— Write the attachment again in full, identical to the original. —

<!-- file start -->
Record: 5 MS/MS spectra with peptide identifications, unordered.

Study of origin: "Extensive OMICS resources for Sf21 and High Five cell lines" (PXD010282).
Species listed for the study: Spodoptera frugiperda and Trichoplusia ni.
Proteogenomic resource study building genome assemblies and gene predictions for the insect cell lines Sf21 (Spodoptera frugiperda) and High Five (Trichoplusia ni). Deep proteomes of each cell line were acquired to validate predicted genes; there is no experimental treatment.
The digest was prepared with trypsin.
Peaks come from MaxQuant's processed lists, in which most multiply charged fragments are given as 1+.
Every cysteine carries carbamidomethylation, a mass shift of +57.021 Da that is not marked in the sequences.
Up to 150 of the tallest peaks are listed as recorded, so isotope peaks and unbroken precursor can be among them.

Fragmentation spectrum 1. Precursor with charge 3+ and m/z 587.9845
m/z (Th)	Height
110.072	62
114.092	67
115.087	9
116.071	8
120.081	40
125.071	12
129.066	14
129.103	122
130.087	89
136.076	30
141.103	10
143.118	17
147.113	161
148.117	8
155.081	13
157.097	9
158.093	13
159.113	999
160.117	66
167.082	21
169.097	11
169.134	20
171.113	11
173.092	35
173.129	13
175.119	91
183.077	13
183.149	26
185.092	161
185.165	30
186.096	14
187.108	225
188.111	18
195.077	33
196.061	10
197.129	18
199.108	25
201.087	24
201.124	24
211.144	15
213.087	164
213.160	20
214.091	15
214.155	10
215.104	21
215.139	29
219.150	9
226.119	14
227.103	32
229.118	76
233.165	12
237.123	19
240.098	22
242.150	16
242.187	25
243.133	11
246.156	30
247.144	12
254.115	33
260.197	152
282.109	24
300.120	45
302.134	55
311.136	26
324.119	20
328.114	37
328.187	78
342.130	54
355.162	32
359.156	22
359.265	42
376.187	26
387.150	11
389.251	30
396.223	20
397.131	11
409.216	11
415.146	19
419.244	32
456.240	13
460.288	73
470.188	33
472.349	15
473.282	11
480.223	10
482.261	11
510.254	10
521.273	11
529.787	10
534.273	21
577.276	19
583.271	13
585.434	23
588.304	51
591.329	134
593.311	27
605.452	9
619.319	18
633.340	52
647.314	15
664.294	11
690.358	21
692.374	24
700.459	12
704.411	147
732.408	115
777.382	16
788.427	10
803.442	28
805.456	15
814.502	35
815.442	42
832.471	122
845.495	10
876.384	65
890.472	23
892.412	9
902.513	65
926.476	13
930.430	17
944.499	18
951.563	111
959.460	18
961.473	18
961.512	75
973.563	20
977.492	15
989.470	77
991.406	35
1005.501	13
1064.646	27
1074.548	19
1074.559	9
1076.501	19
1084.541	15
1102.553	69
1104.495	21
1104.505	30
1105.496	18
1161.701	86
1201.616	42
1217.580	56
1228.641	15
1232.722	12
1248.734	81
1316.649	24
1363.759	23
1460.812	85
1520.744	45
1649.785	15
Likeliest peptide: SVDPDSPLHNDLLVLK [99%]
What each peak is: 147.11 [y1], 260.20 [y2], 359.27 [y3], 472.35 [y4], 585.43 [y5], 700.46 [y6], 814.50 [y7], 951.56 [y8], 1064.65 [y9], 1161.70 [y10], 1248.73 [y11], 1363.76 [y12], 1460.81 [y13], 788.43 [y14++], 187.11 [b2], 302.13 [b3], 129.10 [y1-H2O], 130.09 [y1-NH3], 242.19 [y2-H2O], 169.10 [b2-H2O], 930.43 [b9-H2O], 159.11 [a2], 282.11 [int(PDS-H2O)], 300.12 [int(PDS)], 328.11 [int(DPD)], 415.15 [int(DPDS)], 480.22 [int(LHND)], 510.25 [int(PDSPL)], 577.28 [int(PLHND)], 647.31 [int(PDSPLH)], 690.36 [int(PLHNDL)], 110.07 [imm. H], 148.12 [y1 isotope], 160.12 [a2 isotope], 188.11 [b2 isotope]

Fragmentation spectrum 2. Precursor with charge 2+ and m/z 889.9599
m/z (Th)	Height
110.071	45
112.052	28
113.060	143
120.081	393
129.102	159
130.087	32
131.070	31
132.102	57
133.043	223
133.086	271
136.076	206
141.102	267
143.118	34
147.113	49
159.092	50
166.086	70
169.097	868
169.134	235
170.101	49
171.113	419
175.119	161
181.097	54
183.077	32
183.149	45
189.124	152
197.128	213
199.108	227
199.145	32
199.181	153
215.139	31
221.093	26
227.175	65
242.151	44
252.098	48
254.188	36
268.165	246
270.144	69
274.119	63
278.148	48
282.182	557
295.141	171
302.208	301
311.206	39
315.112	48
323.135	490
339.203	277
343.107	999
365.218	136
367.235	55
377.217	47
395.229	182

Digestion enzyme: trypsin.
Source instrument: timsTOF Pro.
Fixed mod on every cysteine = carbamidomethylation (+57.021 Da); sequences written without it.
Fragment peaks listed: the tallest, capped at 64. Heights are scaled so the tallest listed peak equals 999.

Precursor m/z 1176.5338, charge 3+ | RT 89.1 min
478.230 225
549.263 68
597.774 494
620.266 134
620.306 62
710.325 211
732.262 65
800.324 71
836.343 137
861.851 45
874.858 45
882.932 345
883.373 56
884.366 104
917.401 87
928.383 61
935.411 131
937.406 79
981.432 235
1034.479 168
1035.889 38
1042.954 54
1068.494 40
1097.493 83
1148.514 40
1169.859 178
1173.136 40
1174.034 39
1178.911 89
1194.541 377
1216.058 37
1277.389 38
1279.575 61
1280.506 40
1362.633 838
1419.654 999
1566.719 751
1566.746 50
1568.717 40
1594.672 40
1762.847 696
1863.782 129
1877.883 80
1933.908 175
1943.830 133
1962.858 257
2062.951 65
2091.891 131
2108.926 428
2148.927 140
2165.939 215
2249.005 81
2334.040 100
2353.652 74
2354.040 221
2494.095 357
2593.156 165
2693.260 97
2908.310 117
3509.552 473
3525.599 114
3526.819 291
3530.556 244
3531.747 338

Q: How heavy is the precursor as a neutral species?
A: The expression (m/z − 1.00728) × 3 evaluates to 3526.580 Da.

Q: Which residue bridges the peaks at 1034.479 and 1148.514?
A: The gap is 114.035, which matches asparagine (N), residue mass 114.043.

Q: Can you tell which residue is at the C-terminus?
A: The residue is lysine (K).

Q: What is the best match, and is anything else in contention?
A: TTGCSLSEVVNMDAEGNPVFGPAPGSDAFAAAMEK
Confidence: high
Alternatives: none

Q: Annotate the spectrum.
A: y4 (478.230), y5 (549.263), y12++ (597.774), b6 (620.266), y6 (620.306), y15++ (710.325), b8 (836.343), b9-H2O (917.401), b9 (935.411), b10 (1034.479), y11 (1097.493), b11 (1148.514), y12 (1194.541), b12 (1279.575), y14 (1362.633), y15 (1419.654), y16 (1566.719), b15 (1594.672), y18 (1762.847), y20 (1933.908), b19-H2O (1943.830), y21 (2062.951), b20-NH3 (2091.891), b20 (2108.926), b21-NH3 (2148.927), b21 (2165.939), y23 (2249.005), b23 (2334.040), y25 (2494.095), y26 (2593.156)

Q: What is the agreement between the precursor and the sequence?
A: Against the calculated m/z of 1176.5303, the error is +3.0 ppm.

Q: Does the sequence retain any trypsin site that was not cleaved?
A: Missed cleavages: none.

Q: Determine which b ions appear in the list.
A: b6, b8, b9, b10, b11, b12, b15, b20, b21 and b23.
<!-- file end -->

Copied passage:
Record: 5 MS/MS spectra with peptide identifications, unordered.

Study of origin: "Extensive OMICS resources for Sf21 and High Five cell lines" (PXD010282).
Species listed for the study: Spodoptera frugiperda and Trichoplusia ni.
Proteogenomic resource study building genome assemblies and gene predictions for the insect cell lines Sf21 (Spodoptera frugiperda) and High Five (Trichoplusia ni). Deep proteomes of each cell line were acquired to validate predicted genes; there is no experimental treatment.
The digest was prepared with trypsin.
Peaks come from MaxQuant's processed lists, in which most multiply charged fragments are given as 1+.
Every cysteine carries carbamidomethylation, a mass shift of +57.021 Da that is not marked in the sequences.
Up to 150 of the tallest peaks are listed as recorded, so isotope peaks and unbroken precursor can be among them.

Fragmentation spectrum 1. Precursor with charge 3+ and m/z 587.9845
m/z (Th)	Height
110.072	62
114.092	67
115.087	9
116.071	8
120.081	40
125.071	12
129.066	14
129.103	122
130.087	89
136.076	30
141.103	10
143.118	17
147.113	161
148.117	8
155.081	13
157.097	9
158.093	13
159.113	999
160.117	66
167.082	21
169.097	11
169.134	20
171.113	11
173.092	35
173.129	13
175.119	91
183.077	13
183.149	26
185.092	161
185.165	30
186.096	14
187.108	225
188.111	18
195.077	33
196.061	10
197.129	18
199.108	25
201.087	24
201.124	24
211.144	15
213.087	164
213.160	20
214.091	15
214.155	10
215.104	21
215.139	29
219.150	9
226.119	14
227.103	32
229.118	76
233.165	12
237.123	19
240.098	22
242.150	16
242.187	25
243.133	11
246.156	30
247.144	12
254.115	33
260.197	152
282.109	24
300.120	45
302.134	55
311.136	26
324.119	20
328.114	37
328.187	78
342.130	54
355.162	32
359.156	22
359.265	42
376.187	26
387.150	11
389.251	30
396.223	20
397.131	11
409.216	11
415.146	19
419.244	32
456.240	13
460.288	73
470.188	33
472.349	15
473.282	11
480.223	10
482.261	11
510.254	10
521.273	11
529.787	10
534.273	21
577.276	19
583.271	13
585.434	23
588.304	51
591.329	134
593.311	27
605.452	9
619.319	18
633.340	52
647.314	15
664.294	11
690.358	21
692.374	24
700.459	12
704.411	147
732.408	115
777.382	16
788.427	10
803.442	28
805.456	15
814.502	35
815.442	42
832.471	122
845.495	10
876.384	65
890.472	23
892.412	9
902.513	65
926.476	13
930.430	17
944.499	18
951.563	111
959.460	18
961.473	18
961.512	75
973.563	20
977.492	15
989.470	77
991.406	35
1005.501	13
1064.646	27
1074.548	19
1074.559	9
1076.501	19
1084.541	15
1102.553	69
1104.495	21
1104.505	30
1105.496	18
1161.701	86
1201.616	42
1217.580	56
1228.641	15
1232.722	12
1248.734	81
1316.649	24
1363.759	23
1460.812	85
1520.744	45
1649.785	15
Likeliest peptide: SVDPDSPLHNDLLVLK [99%]
What each peak is: 147.11 [y1], 260.20 [y2], 359.27 [y3], 472.35 [y4], 585.43 [y5], 700.46 [y6], 814.50 [y7], 951.56 [y8], 1064.65 [y9], 1161.70 [y10], 1248.73 [y11], 1363.76 [y12], 1460.81 [y13], 788.43 [y14++], 187.11 [b2], 302.13 [b3], 129.10 [y1-H2O], 130.09 [y1-NH3], 242.19 [y2-H2O], 169.10 [b2-H2O], 930.43 [b9-H2O], 159.11 [a2], 282.11 [int(PDS-H2O)], 300.12 [int(PDS)], 328.11 [int(DPD)], 415.15 [int(DPDS)], 480.22 [int(LHND)], 510.25 [int(PDSPL)], 577.28 [int(PLHND)], 647.31 [int(PDSPLH)], 690.36 [int(PLHNDL)], 110.07 [imm. H], 148.12 [y1 isotope], 160.12 [a2 isotope], 188.11 [b2 isotope]

Fragmentation spectrum 2. Precursor with charge 2+ and m/z 889.9599
m/z (Th)	Height
110.071	45
112.052	28
113.060	143
120.081	393
129.102	159
130.087	32
131.070	31
132.102	57
133.043	223
133.086	271
136.076	206
141.102	267
143.118	34
147.113	49
159.092	50
166.086	70
169.097	868
169.134	235
170.101	49
171.113	419
175.119	161
181.097	54
183.077	32
183.149	45
189.124	152
197.128	213
199.108	227
199.145	32
199.181	153
215.139	31
221.093	26
227.175	65
242.151	44
252.098	48
254.188	36
268.165	246
270.144	69
274.119	63
278.148	48
282.182	557
295.141	171
302.208	301
311.206	39
315.112	48
323.135	490
339.203	277
343.107	999
365.218	136
367.235	55
377.217	47
395.229	182

Digestion enzyme: trypsin.
Source instrument: timsTOF Pro.
Fixed mod on every cysteine = carbamidomethylation (+57.021 Da); sequences written without it.
Fragment peaks listed: the tallest, capped at 64. Heights are scaled so the tallest listed peak equals 999.

Precursor m/z 1176.5338, charge 3+ | RT 89.1 min
478.230 225
549.263 68
597.774 494
620.266 134
620.306 62
710.325 211
732.262 65
800.324 71
836.343 137
861.851 45
874.858 45
882.932 345
883.373 56
884.366 104
917.401 87
928.383 61
935.411 131
937.406 79
981.432 235
1034.479 168
1035.889 38
1042.954 54
1068.494 40
1097.493 83
1148.514 40
1169.859 178
1173.136 40
1174.034 39
1178.911 89
1194.541 377
1216.058 37
1277.389 38
1279.575 61
1280.506 40
1362.633 838
1419.654 999
1566.719 751
1566.746 50
1568.717 40
1594.672 40
1762.847 696
1863.782 129
1877.883 80
1933.908 175
1943.830 133
1962.858 257
2062.951 65
2091.891 131
2108.926 428
2148.927 140
2165.939 215
2249.005 81
2334.040 100
2353.652 74
2354.040 221
2494.095 357
2593.156 165
2693.260 97
2908.310 117
3509.552 473
3525.599 114
3526.819 291
3530.556 244
3531.747 338

Q: How heavy is the precursor as a neutral species?
A: The expression (m/z − 1.00728) × 3 evaluates to 3526.580 Da.

Q: Which residue bridges the peaks at 1034.479 and 1148.514?
A: The gap is 114.035, which matches asparagine (N), residue mass 114.043.

Q: Can you tell which residue is at the C-terminus?
A: The residue is lysine (K).

Q: What is the best match, and is anything else in contention?
A: TTGCSLSEVVNMDAEGNPVFGPAPGSDAFAAAMEK
Confidence: high
Alternatives: none

Q: Annotate the spectrum.
A: y4 (478.230), y5 (549.263), y12++ (597.774), b6 (620.266), y6 (620.306), y15++ (710.325), b8 (836.343), b9-H2O (917.401), b9 (935.411), b10 (1034.479), y11 (1097.493), b11 (1148.514), y12 (1194.541), b12 (1279.575), y14 (1362.633), y15 (1419.654), y16 (1566.719), b15 (1594.672), y18 (1762.847), y20 (1933.908), b19-H2O (1943.830), y21 (2062.951), b20-NH3 (2091.891), b20 (2108.926), b21-NH3 (2148.927), b21 (2165.939), y23 (2249.005), b23 (2334.040), y25 (2494.095), y26 (2593.156)

Q: What is the agreement between the precursor and the sequence?
A: Against the calculated m/z of 1176.5303, the error is +3.0 ppm.

Q: Does the sequence retain any trypsin site that was not cleaved?
A: Missed cleavages: none.

Q: Determine which b ions appear in the list.
A: b6, b8, b9, b10, b11, b12, b15, b20, b21 and b23.